When it comes to food, there are a few different personalities, such as: those who are bonafide Foodies hoping to eat only meals worthy of savoring, not just digesting; those who are gastronomically adventurous and like to eat as though they are filming a reality television show, climbing ever higher on the food chain; and those who eat, simply to survive. I fall somewhere in between, depending on my mood and the day. I love relishing the best of the best, sir (when I can); trying the rare and exotic (when I can) and even just eating what I must (when I have to).
The preparation of food is also a mixed bag of nuts for me, as I adore having the opportunity to take time to cook for those I love (when I can), I’m excited about the adventure of trying new and unusual recipes (when I can) and don’t mind rustling up just the staples of what’s living in my pantry and fridge after a long and exhausting day (when I have to).
Despite having varied emotions and opinions about food and cooking, it is safe to say that I am also very emotional and opinionated about food and cooking. Harriet Van Horne once said that, “Cooking is like love. It should be entered into with abandon or not at all.” Food and Love. Love and food. In my book, two of the best things. Ever. Combine the two and it can also be a recipe for… well, not quite disaster. But, close. Especially when cooking for the one you love, who is more of a Eat-to-Live individual.
The other night, I served some soup to the Viking Beau (now fiancé) and asked innocently, “So, what do you think?” hoping for at least a 3, if not 4, star review. What I got initially was: “It’s okay.”
Gentlemen, allow me to be your friendly guide in the forest-y jungles where the sometimes unhinged womenfolk with claws live: OKAY is never okay. Not when assessing anything having to do with how we look, how we feel or what we have created in the name of love (this includes, but is not limited to, off-spring). The word “okay” (and it’s bizarre abbreviated versions of “o.k.” and “ok”), has 1,001 interpretations that we, and only we, know the multiple definitions of and can scan through in our minds in a nanosecond. Seriously, you’re so cute thinking it only has one meaning. You’re an idiot.
While I worked really hard to maintain composure during the “okay” portion of the verbal evaluation of the meal, the Viking expounded, rather Zagat-like, spoon in hand. “On a scale of 1 to 10, I’d say it’s a 7.” He smiled (big mistake, considering what came out of his beautiful mouth next) and concluded with, “It’s edible.”
It was at this point I stopped the rolodex at “okay” classification #764 and found myself going all Samuel L. Jackson in an apron on him. “Edible? EDIBLE?! Say edible one more time. I dare you. Say EDIBLE. One. More. Time!!”
You can blanch vegetables all you want until the cows come home looking for alfalfa, but you haven’t lived until you’ve blanched your dining companion into paralysis where they sit.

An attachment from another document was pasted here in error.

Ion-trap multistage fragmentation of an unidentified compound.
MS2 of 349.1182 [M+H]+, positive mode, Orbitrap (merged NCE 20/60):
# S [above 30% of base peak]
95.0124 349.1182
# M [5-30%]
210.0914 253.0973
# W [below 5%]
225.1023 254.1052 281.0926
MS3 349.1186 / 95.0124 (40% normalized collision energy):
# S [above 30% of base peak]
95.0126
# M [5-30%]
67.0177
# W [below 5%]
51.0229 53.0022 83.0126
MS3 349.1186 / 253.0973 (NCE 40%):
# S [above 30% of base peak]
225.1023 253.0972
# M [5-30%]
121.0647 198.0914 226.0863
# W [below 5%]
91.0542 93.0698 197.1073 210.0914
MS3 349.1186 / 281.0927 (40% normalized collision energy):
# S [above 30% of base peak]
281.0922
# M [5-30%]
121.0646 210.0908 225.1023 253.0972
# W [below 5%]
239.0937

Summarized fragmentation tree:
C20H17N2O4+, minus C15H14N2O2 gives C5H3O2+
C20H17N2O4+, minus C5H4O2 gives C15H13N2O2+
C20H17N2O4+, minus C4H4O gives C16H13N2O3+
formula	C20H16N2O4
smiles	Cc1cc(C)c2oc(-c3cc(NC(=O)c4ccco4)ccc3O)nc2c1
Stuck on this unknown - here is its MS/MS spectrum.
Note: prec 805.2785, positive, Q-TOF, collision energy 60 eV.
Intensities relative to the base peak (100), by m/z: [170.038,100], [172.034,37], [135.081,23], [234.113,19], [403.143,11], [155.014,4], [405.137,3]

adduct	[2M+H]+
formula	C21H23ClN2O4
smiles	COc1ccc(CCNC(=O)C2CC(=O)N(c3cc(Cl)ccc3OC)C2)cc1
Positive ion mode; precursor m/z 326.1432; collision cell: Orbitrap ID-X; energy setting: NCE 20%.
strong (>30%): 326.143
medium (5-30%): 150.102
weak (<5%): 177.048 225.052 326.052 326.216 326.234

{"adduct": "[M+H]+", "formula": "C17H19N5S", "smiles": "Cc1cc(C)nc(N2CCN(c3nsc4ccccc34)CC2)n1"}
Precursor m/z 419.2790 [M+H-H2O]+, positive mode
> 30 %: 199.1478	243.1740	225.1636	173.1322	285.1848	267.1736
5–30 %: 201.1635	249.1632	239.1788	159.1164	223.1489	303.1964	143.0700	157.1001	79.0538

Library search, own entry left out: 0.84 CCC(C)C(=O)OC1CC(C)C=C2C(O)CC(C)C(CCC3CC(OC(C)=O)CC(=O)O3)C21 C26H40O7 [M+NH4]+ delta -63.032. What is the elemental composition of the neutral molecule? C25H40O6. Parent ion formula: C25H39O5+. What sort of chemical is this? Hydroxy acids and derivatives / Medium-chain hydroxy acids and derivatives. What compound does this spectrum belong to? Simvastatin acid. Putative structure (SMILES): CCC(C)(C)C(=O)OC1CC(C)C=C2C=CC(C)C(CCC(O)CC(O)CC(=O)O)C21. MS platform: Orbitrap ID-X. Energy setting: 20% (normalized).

I could not stop myself. “Say EDIBLE again and I will mess you up. You do not have to let the word EDIBLE ever fall out of your face again. Not ever. Not in MY kitchen!”
No. If you’re going to use ‘edible’ in a sentence in my presence, when there is sweat on my brow and an apron bow on my back, you might first want to check to see if Abercrombie & Fitch has a flak jacket in your size coming up in their Fall Collection.
To be fair, this is a man who is cool, logical and is in the habit of assessing the world at large in an intelligent fashion and in an incredibly articulate way. Which, I love. For the most part, it is his Spock-like nature that just sends me. However, when I’m wielding the knife and spoon and asking you how you like that which is laid before you, I do believe I want a little more James T. Kirk Lovin’ from the Oven and his broken syntax, whether from gratitude or stupititude (not a word, but you get my gist). According to Captain Kirk, “Intuition. However illogical... is recognized - as - a - command… prerogative.” (from the Star Trek episode Obsession). I have no idea what that means, but I’m pretty sure Kirk would’ve exercised his prerogative not to use the word “edible” when being served interplanetary tubers in gopher Hollandaise sauce by a girl with hoses coming out of her head and a plutonium fueled taser in her hand. While I’m not that girl, I’m not off by much.
Once my head stopped spinning, I explained that, to me -- cooking and serving is akin to baring my soul. I’m serving up more than a meal. I’m giving away a little bit of me as a side dish. I cook for those I care for, or not at all. Even when preparing a meal for myself, it is very telling what kind of space I’m in, as to what I choose to nurture myself with (or not). How much time, thought and preparation goes into a meal is directly proportionate to how I’m feeling about myself. So, if I cook for you and come up short on what your tastebuds were hoping for, I’m going to ask that you engage some of those other senses (and sensibility) to gauge the meal by. Logic be darned, just smile and say, “Thank you. It filled the spot.”
And go make yourself a peanut butter and jelly sandwich.
“Dining with one’s friends and beloved family is certainly one of life’s primal and most innocent delights, one that is both soul-satisfying and eternal.” – Julia Child
“For the first time, I know what it is to eat. I have gained four pounds. I get frantically hungry and the food I eat gives me a lingering pleasure. I never ate before in this deep carnal way… I want to bite into life and to be torn by it.” – Anais Nin